The China market itself might not be a massive concern to Google, as it is largely banned there, though other markets which are closely linked to China might be more of a concern. Android itself is an excellent springboard to profits for Google. Applications such as Gmail, Maps and Chrome as installed on devices as default, providing an outstanding link to monetization. As the second-largest smartphone manufacturer over the last few quarters, Huawei is a very good source of revenue for the Googlers.

If Huawei’s OS proves to be effective and it manages to convince international users that it is a brand which is worth persevering with, a third OS could enter the ecosystem. There are of course a lot of moving parts to consider, establishing trust with the consumer is going to be the biggest issue here as we suspect there will be some PR assault challenge the credibility of the OS and links to the Chinese government, but it is a realistic possibility. If it is anywhere near as good as Android, Huawei’s OS could gain market share and could chip away at Google’s profits.

That said, we can’t see Huawei making a significant challenge to Android’s dominance in the European markets, were the Huawei smartphone has seen good adoption trends, but there are others. Asia, for instance, or Africa, where Huawei’s cheaper devices may be more appealing than competitors. These are also nations which have largely managed to steer clear of being caught in the tension between the US and China.

As mentioned before, there is a lot which needs to go right for Huawei to gain a foothold and break the Android dominance around the world, but it is a realistic possibility, if only a long-shot. Usability and trust are two factors but developing the ecosystem would be another. The Google Play Store is a monstrous library of apps, and Huawei would have to offer something similar to be appealing to consumers.

Another unintended consequence is perhaps Huawei emerging as a more innovative and resilient player on the technology scene. By removing its reliance on US suppliers in certain areas of the supply chain, Huawei will be forced to move more capabilities in-house or search for new companies to plug the holes.

Huawei already had a sneak-preview of the damage which can be done through the US Entity List. ZTE was almost forced to extinction by the Trump signature on an Executive Order, which perhaps encouraged Huawei to invest more in HiSilicon, its own fabless semiconductor company based in Shenzhen. The more the White House forces Huawei to stand on its own, the more powerful Huawei could become.

The intended outcome of this action from the White House is surely to weaken China’s flagbearer in the telco and technology world, but if Huawei can ride the wave of adversity, it might just emerge as a much more powerful, innovative and influential player, free from any reliance on the US technology sector.

Can the Ark carry Huawei through the smartphone OS chaos?

Huawei registered “Ark OS” at the European trademark office, likely to be the name of its in-house operating system to replace Android for its future smartphones.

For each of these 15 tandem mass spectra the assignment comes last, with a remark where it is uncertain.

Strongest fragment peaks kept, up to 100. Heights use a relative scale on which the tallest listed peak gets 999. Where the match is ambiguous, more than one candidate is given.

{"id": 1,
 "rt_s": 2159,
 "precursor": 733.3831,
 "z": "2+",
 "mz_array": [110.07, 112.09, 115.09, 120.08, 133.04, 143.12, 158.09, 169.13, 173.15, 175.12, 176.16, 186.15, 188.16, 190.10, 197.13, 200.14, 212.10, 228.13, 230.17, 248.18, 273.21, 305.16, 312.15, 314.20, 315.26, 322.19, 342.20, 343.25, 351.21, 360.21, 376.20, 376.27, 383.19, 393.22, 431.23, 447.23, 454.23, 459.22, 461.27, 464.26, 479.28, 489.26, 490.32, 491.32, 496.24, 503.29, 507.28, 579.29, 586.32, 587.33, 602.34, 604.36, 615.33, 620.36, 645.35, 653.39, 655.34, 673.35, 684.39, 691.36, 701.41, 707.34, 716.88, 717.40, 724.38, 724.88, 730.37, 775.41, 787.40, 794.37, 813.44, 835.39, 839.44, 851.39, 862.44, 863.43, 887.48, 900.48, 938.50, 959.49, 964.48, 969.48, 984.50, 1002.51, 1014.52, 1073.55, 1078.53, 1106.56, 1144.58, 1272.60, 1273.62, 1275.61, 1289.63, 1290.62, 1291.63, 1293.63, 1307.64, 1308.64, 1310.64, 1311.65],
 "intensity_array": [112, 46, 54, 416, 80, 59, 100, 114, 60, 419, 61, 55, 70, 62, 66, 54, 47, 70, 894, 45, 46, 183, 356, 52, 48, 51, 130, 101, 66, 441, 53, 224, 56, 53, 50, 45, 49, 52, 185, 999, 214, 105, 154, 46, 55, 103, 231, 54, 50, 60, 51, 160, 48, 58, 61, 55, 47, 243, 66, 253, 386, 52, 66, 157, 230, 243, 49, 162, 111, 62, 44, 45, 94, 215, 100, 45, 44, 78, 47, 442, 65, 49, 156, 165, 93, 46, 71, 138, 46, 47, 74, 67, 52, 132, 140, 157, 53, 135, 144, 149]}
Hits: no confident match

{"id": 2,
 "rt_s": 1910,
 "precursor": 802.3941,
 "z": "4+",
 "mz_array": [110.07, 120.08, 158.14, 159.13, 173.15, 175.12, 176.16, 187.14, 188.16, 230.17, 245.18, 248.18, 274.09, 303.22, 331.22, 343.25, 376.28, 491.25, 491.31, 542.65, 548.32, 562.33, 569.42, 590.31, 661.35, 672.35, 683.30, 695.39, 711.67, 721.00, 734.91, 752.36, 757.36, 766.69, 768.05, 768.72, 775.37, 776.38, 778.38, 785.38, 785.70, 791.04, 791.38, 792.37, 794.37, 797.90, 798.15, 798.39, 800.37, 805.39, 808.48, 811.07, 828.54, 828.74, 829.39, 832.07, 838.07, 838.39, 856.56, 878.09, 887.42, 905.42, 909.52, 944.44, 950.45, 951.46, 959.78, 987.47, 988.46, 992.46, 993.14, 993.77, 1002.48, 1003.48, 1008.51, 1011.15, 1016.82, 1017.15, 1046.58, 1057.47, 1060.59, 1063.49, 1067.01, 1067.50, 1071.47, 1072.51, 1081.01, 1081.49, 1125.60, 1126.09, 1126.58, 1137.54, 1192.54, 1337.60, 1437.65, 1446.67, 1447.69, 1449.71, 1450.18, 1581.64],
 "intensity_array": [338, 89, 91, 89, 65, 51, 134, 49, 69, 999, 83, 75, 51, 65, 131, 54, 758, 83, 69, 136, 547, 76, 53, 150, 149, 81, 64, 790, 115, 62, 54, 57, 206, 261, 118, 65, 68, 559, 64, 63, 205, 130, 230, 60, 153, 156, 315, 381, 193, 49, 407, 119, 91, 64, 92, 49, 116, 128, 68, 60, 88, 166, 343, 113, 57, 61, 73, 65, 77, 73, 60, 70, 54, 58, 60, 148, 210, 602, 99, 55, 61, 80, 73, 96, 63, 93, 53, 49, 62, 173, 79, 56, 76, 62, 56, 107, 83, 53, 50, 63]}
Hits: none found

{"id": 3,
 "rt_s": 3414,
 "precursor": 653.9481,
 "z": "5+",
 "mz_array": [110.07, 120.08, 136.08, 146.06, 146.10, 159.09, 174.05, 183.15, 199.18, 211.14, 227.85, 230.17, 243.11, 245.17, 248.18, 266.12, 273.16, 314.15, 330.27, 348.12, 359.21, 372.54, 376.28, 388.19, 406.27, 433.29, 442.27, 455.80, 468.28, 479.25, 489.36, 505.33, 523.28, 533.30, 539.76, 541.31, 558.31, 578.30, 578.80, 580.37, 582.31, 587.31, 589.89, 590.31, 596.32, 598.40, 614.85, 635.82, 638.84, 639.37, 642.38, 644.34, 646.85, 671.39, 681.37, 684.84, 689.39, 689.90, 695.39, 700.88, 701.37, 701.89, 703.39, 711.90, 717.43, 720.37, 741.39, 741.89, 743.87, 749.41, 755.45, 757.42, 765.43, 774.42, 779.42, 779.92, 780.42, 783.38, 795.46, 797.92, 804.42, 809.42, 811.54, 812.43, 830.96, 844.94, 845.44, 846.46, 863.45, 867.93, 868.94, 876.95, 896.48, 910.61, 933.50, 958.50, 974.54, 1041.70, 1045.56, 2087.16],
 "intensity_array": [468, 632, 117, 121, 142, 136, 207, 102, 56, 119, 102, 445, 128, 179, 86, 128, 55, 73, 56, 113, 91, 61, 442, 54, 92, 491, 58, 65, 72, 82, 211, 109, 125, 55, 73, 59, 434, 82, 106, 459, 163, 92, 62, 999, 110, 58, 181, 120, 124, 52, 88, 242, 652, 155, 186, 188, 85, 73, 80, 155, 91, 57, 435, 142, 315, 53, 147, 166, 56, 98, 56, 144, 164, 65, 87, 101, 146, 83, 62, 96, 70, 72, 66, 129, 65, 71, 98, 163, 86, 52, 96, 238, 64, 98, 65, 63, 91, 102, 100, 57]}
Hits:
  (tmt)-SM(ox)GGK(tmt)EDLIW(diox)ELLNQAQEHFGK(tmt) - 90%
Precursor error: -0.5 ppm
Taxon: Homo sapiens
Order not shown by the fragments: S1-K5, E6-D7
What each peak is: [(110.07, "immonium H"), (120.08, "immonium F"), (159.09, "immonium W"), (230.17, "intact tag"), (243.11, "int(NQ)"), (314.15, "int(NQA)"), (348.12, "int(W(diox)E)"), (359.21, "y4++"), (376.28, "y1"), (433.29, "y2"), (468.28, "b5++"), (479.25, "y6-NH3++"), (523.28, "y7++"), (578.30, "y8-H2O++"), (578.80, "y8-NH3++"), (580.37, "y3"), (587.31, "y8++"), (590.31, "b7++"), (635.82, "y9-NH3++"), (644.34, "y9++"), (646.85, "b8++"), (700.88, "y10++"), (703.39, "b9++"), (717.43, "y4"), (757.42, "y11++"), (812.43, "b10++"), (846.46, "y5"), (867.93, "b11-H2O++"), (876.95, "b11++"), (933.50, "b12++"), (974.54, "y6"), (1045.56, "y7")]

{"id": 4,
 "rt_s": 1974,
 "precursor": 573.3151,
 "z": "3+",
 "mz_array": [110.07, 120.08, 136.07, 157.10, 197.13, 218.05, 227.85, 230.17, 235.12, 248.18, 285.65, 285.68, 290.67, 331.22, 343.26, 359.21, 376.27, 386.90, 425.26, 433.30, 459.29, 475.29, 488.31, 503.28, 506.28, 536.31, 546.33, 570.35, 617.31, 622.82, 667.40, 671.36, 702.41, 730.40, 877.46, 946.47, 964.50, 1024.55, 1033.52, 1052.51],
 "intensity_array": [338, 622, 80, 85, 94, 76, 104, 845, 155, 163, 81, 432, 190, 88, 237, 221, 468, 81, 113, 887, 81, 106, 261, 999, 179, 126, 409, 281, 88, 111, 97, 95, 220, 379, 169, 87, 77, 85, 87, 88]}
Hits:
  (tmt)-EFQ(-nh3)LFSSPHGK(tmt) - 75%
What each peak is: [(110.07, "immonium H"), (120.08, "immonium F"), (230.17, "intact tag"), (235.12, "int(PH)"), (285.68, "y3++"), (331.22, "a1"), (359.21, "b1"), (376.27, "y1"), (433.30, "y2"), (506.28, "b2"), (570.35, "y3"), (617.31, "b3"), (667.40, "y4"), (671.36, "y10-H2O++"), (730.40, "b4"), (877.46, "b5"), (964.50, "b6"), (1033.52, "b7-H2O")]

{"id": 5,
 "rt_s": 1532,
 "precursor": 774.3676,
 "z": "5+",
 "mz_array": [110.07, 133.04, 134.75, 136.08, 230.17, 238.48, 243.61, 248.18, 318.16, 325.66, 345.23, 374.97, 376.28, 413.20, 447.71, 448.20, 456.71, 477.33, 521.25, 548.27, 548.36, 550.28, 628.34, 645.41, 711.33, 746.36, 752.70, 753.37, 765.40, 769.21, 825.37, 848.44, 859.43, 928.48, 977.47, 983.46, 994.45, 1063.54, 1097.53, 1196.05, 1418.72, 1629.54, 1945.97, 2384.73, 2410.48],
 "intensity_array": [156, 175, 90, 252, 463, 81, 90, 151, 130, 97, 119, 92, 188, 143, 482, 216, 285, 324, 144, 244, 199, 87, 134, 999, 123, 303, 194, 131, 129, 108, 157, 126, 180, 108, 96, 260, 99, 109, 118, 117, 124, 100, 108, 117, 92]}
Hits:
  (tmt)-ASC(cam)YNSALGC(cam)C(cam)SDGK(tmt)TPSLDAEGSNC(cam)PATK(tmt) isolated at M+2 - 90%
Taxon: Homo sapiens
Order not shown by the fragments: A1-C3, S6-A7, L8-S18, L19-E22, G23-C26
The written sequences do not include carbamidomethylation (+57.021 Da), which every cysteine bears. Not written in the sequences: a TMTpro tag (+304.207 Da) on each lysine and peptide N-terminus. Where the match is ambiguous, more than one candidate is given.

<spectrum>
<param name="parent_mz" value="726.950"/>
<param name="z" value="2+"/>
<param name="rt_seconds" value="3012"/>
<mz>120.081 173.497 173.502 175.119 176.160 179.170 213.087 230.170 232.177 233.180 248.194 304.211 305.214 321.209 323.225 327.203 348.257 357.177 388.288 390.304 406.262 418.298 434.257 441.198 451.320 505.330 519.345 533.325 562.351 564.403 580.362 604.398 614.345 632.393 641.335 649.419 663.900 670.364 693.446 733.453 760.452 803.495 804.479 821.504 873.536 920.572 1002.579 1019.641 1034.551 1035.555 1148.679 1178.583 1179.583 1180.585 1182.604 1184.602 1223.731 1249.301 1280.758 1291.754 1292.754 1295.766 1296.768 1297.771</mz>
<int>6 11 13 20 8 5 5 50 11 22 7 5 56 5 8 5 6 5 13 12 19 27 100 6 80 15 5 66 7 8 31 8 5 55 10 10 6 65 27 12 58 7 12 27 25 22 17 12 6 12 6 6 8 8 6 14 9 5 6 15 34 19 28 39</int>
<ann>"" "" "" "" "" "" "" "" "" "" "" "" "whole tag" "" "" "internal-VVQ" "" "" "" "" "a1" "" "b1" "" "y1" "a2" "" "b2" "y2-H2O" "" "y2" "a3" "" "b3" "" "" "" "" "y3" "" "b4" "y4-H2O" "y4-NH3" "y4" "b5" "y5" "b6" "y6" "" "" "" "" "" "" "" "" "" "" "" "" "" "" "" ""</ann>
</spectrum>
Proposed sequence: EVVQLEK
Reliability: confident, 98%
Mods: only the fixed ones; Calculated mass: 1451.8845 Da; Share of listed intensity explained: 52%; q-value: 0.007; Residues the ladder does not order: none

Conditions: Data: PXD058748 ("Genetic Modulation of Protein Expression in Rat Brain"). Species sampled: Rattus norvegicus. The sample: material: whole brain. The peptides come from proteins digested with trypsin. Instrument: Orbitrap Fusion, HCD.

It emerged that Huawei has just registered a couple of trade marks with the European Union Intellectual Property Office. These include “Huawei Ark OS”, “Huawei Ark”, and “Huawei Ark Compiler”. It looks that “Ark” could be an overarching brand that covers both the OS and the compiler. It is possible that this would be the name of choice by Huawei for its in-house operating system to replace Android, as was reported earlier. Huawei declined Telecoms.com’s request for comment.

All the three trademarks filed belong to two classes on the “Nice Classification” of goods and services: Class 9 under “goods”, which the applicant explained specifically refers to “compiler software; operating systems for electronic devices”; and Class 42 under “services”, which the application specified includes “design and development of compiler software and operating systems for electronic devices; design and development of mobile phone applications featuring compiler software; Software as a Service (Saas) featuring compiler software.” The applications are “under examination” by the EU office.

Separately, the trademark office of China displayed that Huawei had filed applications for “Huawei Hongmeng” as the name of its operating system. The application was made in May 2018 and was published for opposition on 14 May 2019. In the Chinese myths, “Hongmeng” refers to the chaos before the world was created.

As we commented earlier, developing its own operating system is not the hardest thing to do. A Chinese media outlet reported that the OS was developed on top of Linux, the same kernel as Android, but with optimisation from the Huawei team. The more difficult part is to rally app developers around the platform. If the estimate is correct that Ark is the name of Huawei’s own mobile, Huawei is also providing its compiler to make porting apps to its own OS as easy as possible. Compilers are a kind of software language “translator” so that apps written in one language (e.g. Unix) can be ported to a platform based on another language (e.g. Linux). How much app developers will be motivated to carry out the porting will be a big question mark.